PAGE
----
Agenda Item #8c Ratify a letter in opposition to SB539, which stipulates that a property “transferee must continue using a property as their principal residence to continue receiving the constitution’s extraordinary tax benefit for an inherited family home”

( ). However, the Board’s objection to the bill centered around a requirement that the web address of the County Assessor be printed on County tax bills, to direct taxpayers to the Assessor’s website so they can file a claim under the law created by Proposition 19. Anthony Loza again appeared before the Board to offer details. Loza complained that “you can’t click” on paper. He said that “tax collectors often purchase envelopes in bulk” and the new requirement would mean that he would have to purchase new envelopes, at which point Wheeler interjected a one-word comment: “Stupid.” Loza did not mention the cost or compare that cost to the alternative. He also did not mention that a recipient could type the web address into a browser window on a computer. He further explained that the Assessor’s web address is printed on the correspondence inside the envelope, but that this web address is also printed on paper did not draw the same scrutiny as the proposed one on the envelope. He asked the Board to support, based on these arguments, a letter in opposition to SB539. Frazier was heard to say, “This is proof positive that we have way too much legislation,” then, grimacing, he repeated, “Printing a link on an envelope . . .” Wheeler interrupted and repeated twice, “Move to approve, move to approve,” his voice drowning out those of others. Frazier quipped, “I would actually like the letter to just be a link to our website,” to appreciative laughter and a comment from Wheeler, presumably directed at state legislators, “This is how stupid you look.” No other aspects of the bill’s provisions were introduced or discussed. No public comment. Roll-call vote passed 5-0.

Agenda Item #8d Ratify a letter in opposition to AB451, which would require that psychiatric units in hospitals accept patients not for evaluation only, but for both evaluation and treatment. The intent of the bill is to minimize transfer of patients from one facility for diagnosis to another one for treatment. Poythress introduced the item and mentioned that it was introduced by Assemblyman Arambula, at which point Wheeler again spoke out of turn with a remark attempting to pun on Arambula’s family name: “He needs to ramble back up to Sacramento and stay there.” No one responded. Bugay explained, addressing Chairman Poythress, that though the problem the bill attempts to address should be acknowledged, the issue, he asserted, is that psychiatric units or facilities where emergency cases are brought “already don’t have enough beds” for more patients. Frazier chimed in, asserting that the Central Valley has a deficit of psychiatric beds, hence this proposal “coming from a Central Valley legislator is like . . .” at this point his voice trailed off and he made an exasperated facial expression, but as he drew a breath to continue speaking, Wheeler broke in, “He [referring to Arambula], must not be paying attention,” and some cross-talk ensued for a few seconds. Bugay reiterated that the problem was hospital capacity, but the text of the bill states, “If a health facility subject to this chapter does not maintain an emergency department, its employees shall nevertheless exercise reasonable care to determine whether an emergency exists and shall direct the persons seeking emergency care to a nearby facility that can render the needed services, and shall assist the persons seeking emergency care in obtaining the services, including transportation services, in every way reasonable under the circumstances.” Further, the bill stipulates clearly that one of the conditions required for a psychiatric facility to admit a patient is the availability of a bed. ( ). No public comment. Roll call vote 5-0.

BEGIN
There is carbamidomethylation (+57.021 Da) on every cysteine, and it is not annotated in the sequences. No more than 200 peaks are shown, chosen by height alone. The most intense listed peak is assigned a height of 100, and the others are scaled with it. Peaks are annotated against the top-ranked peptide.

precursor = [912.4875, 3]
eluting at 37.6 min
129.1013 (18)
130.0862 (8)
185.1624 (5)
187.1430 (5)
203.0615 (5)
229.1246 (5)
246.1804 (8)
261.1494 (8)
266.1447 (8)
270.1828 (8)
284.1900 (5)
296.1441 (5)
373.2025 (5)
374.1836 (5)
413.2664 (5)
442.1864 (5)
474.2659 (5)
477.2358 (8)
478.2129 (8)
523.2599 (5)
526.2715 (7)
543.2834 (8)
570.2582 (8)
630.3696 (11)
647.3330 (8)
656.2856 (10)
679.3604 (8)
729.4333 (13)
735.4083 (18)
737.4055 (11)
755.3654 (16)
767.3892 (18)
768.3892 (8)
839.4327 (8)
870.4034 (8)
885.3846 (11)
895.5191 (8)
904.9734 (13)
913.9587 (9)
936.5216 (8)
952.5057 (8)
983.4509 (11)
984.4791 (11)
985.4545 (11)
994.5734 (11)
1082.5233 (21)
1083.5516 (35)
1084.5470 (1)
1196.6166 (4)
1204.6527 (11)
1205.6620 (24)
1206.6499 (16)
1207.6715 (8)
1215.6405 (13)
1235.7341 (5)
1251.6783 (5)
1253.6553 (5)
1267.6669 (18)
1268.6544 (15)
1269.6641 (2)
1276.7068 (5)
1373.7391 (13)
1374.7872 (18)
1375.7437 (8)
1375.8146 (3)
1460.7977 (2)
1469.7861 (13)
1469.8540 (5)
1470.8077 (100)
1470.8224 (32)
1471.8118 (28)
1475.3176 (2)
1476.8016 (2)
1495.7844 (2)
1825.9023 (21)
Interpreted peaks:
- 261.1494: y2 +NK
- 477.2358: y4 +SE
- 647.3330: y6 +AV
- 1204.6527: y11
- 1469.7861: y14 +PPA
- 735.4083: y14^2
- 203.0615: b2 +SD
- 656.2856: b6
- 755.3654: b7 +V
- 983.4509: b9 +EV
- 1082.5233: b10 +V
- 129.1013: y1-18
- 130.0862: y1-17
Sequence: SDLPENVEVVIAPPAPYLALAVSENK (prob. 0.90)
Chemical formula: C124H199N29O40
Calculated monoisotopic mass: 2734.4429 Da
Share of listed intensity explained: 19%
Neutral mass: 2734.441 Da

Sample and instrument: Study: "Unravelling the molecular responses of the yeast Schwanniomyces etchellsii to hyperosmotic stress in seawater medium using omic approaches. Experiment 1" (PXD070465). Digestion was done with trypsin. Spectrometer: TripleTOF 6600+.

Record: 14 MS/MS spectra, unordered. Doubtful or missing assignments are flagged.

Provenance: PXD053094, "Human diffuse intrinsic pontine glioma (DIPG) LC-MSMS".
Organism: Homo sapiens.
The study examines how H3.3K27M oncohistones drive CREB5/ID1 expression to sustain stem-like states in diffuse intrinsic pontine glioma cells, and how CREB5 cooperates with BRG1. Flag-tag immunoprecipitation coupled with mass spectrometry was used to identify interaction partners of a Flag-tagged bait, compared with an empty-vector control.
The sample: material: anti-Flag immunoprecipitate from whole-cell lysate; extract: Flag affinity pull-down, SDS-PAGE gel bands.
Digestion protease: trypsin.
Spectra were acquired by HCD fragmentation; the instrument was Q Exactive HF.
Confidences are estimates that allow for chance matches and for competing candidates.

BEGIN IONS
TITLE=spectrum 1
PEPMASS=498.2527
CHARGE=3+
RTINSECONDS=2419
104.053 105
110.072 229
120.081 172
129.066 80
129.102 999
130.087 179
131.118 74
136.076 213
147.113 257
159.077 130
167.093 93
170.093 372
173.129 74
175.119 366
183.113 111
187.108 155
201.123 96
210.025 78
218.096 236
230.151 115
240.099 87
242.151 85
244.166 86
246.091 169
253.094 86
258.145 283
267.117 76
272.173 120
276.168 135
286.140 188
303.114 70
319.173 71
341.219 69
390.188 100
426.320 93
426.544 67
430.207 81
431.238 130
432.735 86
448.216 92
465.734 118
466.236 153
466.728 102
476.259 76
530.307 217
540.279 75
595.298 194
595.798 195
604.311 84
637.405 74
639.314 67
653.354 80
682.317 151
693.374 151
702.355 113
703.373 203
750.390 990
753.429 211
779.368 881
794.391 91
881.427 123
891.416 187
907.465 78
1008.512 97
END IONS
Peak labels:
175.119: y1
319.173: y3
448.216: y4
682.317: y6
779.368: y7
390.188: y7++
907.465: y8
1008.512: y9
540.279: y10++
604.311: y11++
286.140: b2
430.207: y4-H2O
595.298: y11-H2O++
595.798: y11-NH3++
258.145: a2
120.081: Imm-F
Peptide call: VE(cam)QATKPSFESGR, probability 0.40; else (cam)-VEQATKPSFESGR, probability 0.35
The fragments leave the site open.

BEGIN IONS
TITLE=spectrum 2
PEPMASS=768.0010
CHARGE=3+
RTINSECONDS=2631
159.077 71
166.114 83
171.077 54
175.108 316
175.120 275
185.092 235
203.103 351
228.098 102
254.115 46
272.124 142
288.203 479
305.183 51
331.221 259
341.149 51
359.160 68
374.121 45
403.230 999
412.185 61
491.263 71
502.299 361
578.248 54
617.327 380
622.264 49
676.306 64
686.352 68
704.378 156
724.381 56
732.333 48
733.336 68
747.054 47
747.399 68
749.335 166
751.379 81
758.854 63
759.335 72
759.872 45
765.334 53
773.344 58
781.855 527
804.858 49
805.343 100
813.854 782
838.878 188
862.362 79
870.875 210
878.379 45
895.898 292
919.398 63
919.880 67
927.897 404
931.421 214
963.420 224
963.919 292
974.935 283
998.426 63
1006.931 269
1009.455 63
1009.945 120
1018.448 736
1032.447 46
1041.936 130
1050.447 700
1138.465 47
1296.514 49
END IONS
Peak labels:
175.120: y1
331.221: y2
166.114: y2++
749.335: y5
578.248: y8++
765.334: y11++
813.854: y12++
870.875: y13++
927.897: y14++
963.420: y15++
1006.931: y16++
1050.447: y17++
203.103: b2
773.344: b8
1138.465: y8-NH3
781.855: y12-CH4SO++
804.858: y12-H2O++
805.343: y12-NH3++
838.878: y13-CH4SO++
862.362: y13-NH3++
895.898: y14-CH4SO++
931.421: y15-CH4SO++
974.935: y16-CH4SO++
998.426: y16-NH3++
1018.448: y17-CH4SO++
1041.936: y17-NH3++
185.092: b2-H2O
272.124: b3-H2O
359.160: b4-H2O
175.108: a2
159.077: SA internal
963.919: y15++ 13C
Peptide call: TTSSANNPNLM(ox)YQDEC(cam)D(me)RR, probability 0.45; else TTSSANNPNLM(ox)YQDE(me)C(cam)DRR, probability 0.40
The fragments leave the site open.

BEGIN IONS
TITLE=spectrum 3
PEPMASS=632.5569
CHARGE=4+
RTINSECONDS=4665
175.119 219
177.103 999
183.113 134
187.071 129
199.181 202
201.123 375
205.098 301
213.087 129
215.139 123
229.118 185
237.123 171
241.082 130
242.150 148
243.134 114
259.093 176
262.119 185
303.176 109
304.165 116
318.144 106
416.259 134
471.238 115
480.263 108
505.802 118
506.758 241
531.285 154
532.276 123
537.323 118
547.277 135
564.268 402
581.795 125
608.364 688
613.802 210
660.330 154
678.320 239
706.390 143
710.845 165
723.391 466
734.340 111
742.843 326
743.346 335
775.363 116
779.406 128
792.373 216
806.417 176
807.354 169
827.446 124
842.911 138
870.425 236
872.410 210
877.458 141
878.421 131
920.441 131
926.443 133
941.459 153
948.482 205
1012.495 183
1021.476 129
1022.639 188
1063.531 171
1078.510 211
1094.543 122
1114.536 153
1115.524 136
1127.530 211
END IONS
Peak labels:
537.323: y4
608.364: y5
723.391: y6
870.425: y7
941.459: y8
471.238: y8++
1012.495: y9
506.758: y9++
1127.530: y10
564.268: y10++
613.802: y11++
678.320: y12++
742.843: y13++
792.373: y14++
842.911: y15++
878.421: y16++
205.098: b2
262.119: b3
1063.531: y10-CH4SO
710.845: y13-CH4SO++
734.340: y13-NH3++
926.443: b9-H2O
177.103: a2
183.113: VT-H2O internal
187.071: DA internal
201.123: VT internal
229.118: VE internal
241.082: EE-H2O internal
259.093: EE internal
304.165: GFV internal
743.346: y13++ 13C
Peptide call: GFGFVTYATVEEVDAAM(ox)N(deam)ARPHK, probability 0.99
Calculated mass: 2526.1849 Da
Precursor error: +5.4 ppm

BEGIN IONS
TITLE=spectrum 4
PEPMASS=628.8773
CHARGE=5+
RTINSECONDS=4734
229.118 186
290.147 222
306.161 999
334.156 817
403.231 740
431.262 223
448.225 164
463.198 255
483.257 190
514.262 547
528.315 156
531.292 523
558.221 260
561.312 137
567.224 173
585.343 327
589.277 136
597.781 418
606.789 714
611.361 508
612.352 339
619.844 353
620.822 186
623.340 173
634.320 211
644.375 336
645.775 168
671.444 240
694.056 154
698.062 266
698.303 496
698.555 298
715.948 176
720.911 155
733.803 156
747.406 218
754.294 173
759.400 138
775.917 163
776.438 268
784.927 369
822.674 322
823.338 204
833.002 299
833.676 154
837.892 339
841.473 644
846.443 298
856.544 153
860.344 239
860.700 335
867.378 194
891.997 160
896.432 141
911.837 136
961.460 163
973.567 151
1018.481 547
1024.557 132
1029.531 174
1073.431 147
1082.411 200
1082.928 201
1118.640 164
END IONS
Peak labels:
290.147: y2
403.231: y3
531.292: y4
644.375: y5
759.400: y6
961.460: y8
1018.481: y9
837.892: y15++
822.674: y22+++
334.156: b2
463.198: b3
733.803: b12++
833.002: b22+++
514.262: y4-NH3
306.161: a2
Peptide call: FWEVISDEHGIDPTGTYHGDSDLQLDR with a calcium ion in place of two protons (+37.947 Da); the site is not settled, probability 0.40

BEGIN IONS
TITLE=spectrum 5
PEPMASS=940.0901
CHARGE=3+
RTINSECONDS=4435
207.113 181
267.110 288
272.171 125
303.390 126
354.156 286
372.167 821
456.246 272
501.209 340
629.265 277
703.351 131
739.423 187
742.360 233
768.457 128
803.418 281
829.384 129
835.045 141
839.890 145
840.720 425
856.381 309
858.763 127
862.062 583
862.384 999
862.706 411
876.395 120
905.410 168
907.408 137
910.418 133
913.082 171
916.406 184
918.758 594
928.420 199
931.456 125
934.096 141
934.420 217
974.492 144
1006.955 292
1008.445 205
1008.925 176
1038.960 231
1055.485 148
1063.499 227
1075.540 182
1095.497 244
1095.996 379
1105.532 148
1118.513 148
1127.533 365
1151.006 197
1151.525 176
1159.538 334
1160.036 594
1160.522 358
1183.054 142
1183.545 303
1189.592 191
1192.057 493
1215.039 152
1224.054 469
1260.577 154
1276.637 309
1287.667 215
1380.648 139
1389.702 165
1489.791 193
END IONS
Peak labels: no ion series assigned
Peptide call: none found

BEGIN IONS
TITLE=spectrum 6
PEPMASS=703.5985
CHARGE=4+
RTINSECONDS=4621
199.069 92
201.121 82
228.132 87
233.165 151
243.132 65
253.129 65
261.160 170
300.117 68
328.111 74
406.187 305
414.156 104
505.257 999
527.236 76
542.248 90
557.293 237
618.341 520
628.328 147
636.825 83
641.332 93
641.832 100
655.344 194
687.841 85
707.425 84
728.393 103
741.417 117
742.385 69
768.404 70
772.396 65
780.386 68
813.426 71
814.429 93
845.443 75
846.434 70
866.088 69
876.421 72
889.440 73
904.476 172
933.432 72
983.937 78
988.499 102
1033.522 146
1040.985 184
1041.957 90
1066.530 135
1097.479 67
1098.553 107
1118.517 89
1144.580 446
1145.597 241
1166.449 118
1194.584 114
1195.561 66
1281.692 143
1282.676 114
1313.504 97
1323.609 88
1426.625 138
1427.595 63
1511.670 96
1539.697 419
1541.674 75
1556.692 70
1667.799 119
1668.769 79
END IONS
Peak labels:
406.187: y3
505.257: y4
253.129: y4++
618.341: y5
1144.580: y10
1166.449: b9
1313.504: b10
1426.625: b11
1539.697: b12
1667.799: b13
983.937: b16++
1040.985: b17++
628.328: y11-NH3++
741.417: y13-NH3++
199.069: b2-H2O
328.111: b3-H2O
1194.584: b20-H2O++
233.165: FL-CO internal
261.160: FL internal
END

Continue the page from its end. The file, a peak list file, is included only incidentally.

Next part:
Agenda Item #9 Supervisor and staff reports:

Frazier: Reported he spent the July 4th holiday at Bass Lake where there was a sizable crowd; it looked like “real life was back.” He praised the Choe family, who own the Pines resort there. Vacationers from as far away as Denmark were present, he said. He called the experience a “throwback to simpler times” and remarked on the beauty of the County. “No one knew what district they were in,” he said, to which Poythress replied jocularly “They never heard of Tom Wheeler.”